Watching these scenes influences the way I identify and solve problems in a local context in my work.—MD candidate, Zambia14

As women and men of privilege—with doctoral training in social science and medicine, and fellowships that bring us around the world to learn and grow—we must consider the importance of how we deal with inequalities, based on gender and class, within global health research. Indeed, such inequalities—between men and women, the rich and poor, and even high-income and low-income countries—are at the center of our research, and for some the drive behind their work. We must recognize that … we are cultural ambassadors who can make a difference not only in what we write, but also in our everyday actions that can transform the ways people understand gender, power, and equality in the context of global health.—PhD post-doctoral fellow, India19

In retrospect, it's fascinating to trace the evolution of the concept of pang'onopang'ono [or ‘slowly, slowly’ in Chichewa] within my mind from an initial annoyance to a powerful philosophy that reminds me to slow down, live within the moment and give attention to those around me, as they deserve. Now that I've returned home to the United States it's rare that I wait long for anything. However, when I do, I remember how Malawi allowed me to regain appreciation for that time and reminded me of why I sought a career as physician scientist in the first place.—MD candidate, Malawi15

My perspective has changed because I am no longer satisfied with having made the best scientific decision according to the most recent evidence. I instead find solace in a day when no mothers or babies die, despite the evidence. I have started to say ‘at least no one died today.’ And I am saddest, but perhaps also proudest, to say that my fear has dissipated and my confidence has increased. This because the compromise is ever-present, the options are suboptimal and the outcomes unpredictable. Therefore, I cannot live in constant fear of the unknown. And my confidence is in God, knowing that I do my best with the resources available and the resilience of people who have lived with far more suffering that I will ever know.—MD post-doctoral fellow, Tanzania20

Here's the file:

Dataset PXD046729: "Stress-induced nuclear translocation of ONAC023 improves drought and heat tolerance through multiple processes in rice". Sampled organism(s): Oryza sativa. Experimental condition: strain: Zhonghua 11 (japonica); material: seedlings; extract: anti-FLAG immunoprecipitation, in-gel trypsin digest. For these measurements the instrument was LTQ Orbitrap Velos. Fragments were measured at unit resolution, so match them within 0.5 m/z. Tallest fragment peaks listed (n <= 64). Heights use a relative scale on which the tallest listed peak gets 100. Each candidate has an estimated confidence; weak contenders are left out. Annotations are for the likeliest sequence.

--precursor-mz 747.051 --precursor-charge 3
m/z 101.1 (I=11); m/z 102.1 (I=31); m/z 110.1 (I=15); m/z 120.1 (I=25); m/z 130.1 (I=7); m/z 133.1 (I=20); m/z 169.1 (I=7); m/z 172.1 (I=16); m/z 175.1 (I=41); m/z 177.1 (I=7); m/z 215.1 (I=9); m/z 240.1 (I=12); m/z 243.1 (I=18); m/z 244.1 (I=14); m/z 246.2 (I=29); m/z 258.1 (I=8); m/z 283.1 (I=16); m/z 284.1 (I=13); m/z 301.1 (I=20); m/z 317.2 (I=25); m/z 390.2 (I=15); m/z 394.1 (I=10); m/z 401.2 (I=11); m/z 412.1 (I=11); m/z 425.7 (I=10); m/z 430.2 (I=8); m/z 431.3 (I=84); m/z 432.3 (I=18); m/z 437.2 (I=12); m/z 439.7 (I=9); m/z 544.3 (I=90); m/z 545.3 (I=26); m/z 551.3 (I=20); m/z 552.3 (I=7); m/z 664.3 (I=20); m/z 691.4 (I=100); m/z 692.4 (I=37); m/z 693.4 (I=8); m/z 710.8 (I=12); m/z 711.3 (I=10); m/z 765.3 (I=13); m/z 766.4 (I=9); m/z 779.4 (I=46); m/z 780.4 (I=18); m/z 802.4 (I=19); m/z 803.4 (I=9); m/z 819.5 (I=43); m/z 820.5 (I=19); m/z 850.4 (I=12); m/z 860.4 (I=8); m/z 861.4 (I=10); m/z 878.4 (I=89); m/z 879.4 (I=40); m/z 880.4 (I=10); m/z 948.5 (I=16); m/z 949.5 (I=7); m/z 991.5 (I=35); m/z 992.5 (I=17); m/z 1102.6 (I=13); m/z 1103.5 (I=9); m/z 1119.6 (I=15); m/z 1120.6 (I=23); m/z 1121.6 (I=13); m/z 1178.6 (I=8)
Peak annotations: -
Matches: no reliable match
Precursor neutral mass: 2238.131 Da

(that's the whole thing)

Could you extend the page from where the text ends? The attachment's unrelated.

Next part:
Two essayists looked more outwardly, focusing on how their projects interfaced with the communities in which they were living during the fellowship period. Their research experiences caused them to reflect on community engagement as an element of successful project design, which is shown by the following quotations.

Witnessing these market scenes, I have come to view them as metaphors for the best and the worst aspects of public health research … [I]n the organized chaos of research, understanding the demands of participants and potential beneficiaries makes all the difference between simply using what's available and adapting the system to respond to constantly changing interests.—MD candidate, Zambia21

I see [my research] as an updated—and community-facing—version of the ‘bench-to-bedside’ translational science model. There are many steps and potential modifications required to bring a basic science finding from the laboratory into the community at scale; even when an intervention is scientifically valid, if implementation of this strategy is unpopular, unfeasible, or unacceptable to the community, it will likely fail … What I find most appealing about Implementation Science, and one of the reasons I am pursuing work in this field, is the requirement for explicitly acknowledging and prioritizing the needs of a particular community before moving forward.—MD candidate, South Africa17

Two other essayists specifically addressed cultural differences as an important area of tension during their research year. These essays specifically wrestled with the problems of attempting to work in a society where certain values, important to the trainee, have not been fully adopted by the host country's culture.

[The senior Indian Doctor] first looked to my male colleagues and shook their hands. They spoke graciously and showered him with thanks for meeting with them. He glanced at me and pivoted to the other side of the circle, where our male research assistants sat. He shook their hands. Then, he turned to make his way to his desk. I cleared my throat, smiled, looked him right in the eye, and extended my hand. He reluctantly shook it, then extended his hand to my female research assistant standing next to me.—PhD post-doctoral fellow, India19